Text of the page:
KMC Crusade

Leaders must confront issues

photo+courtesy+of+Emily+Schoeppner
photo courtesy of Emily Schoeppner

photo courtesy of Emily Schoeppner

photo courtesy of Emily Schoeppner

Hannah Harpel, editor-in-chief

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photo courtesy of Emily Schoeppner

A staff editorial is the opinion of the Kapaun Mt. Carmel Paladin newsmagazine staff. The intent is to state an opinion related to a news story and make suggestions for change or compliment something.
In late July, Pennsylvania state attorney General Josh Shapiro has exposed at least 300 Catholic priests as child sex abusers with more than 1,000 victims throughout the state of Pennsylvania.
Over a period of 70 years, bishops and other Church leaders have covered up these abuses by “persuading victims to not report the abuse, and law enforcement not to investigate it” and moving the accused priest around to different parishes or cities after an incident of sexual abuse occurred, according to the Grand Jury report.
Pope Francis is among the Church leaders who are being accused for covering up sexual abuse cases. According to former Papal Nuncio Archbishop Carlo Maria Viganò, Pope Francis knew about decades’ worth of sexual abuse by Theodore McCarrick, the former archbishop of Washington, D.C.; however, Pope Francis failed to take any effective action against McCarrick.
If Viganò’s allegations are true, then Pope Francis is not fit to properly lead the Church and should be forced to resign. Pope Francis has not made an official comment over the subject, which makes the general population assume the worst, and is ultimately hurting the Catholic Church.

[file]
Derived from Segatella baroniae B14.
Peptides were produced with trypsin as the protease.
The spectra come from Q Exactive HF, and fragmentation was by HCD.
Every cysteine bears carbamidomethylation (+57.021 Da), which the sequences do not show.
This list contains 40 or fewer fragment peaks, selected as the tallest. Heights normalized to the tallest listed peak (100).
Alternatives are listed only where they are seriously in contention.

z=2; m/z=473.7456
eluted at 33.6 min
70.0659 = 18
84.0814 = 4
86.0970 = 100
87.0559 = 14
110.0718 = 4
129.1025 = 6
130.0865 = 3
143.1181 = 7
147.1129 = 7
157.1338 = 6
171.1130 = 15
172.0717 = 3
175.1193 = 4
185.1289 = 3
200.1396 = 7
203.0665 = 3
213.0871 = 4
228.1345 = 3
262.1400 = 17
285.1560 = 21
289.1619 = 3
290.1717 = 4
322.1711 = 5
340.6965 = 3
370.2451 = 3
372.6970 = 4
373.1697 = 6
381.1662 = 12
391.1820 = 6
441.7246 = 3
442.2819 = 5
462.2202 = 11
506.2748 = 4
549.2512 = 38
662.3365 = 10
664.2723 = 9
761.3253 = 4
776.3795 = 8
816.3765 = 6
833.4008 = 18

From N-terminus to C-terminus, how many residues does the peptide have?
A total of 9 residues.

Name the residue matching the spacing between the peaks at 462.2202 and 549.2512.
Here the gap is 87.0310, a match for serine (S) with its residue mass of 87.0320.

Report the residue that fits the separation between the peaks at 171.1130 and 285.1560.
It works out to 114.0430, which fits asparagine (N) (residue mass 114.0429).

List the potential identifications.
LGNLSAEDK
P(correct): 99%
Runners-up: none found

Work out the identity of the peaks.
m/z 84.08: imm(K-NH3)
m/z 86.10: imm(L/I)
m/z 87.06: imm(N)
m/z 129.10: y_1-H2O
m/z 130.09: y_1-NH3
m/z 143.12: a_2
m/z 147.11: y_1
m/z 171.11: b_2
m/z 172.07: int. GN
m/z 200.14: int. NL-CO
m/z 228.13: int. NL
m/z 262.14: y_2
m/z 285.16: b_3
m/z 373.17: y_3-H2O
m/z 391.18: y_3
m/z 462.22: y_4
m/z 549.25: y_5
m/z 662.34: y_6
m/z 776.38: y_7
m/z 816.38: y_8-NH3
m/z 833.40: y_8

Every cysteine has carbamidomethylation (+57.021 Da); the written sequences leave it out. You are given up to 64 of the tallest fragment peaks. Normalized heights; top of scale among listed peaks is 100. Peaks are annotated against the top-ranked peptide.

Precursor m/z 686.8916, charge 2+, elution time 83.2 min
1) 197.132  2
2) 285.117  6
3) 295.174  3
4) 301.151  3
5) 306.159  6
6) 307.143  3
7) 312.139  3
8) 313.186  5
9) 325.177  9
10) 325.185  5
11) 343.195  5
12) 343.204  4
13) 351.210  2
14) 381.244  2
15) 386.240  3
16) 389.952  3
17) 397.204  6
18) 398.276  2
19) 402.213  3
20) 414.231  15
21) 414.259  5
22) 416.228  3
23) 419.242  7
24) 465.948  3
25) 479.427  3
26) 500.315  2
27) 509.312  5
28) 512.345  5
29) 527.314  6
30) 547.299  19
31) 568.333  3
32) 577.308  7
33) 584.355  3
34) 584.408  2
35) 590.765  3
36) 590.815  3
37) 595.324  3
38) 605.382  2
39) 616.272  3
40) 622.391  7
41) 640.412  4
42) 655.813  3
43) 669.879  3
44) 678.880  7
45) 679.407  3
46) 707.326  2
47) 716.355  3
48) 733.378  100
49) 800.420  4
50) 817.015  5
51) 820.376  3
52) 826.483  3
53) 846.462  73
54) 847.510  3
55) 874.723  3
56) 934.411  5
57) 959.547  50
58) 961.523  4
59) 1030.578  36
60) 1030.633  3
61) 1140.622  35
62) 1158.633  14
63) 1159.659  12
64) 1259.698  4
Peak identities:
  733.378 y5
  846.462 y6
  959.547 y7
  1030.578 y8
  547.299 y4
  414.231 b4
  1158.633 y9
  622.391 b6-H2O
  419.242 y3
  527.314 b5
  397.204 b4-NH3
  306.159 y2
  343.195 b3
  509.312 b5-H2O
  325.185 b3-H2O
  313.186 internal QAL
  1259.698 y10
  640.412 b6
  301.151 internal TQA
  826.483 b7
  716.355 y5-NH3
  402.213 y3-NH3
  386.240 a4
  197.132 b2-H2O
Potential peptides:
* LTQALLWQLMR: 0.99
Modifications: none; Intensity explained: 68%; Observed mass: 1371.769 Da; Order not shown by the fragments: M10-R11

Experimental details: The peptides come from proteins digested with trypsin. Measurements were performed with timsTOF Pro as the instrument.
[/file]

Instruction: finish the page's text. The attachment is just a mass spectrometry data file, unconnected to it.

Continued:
In response to the scandal, the Church has taken drastic measures in an attempt to prevent future sexual abuse. These measures include: Safe Environment training in 194 dioceses, equipping 5 million children with skills to protect themselves from abuse, background checks on Church personnel who interact with kids, as well as psychological testing for those wishing to enter the seminary.
Although the Pope himself has not made an official comment, leaders in the Church, nationally and locally, have been very vocal, condemning all priests and bishops involved in this scandal. KMC Chaplain Fr. Curtis Hecker is an example of a priest who is dealing with the scandal directly by discussing it in a straightforward manner and apologizing on behalf of those priests.
Directly addressing and condemning the sexual abuse scandal is vital for the Church because it shows the public that the Church acknowledges its mistakes and is adamant in preventing any future cases. As long as sexual abuse exists in the Catholic Church, Church leaders should be held responsible to criminally charge the abuser and to instate more rules to further prevent future cases.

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Leaders must confront issues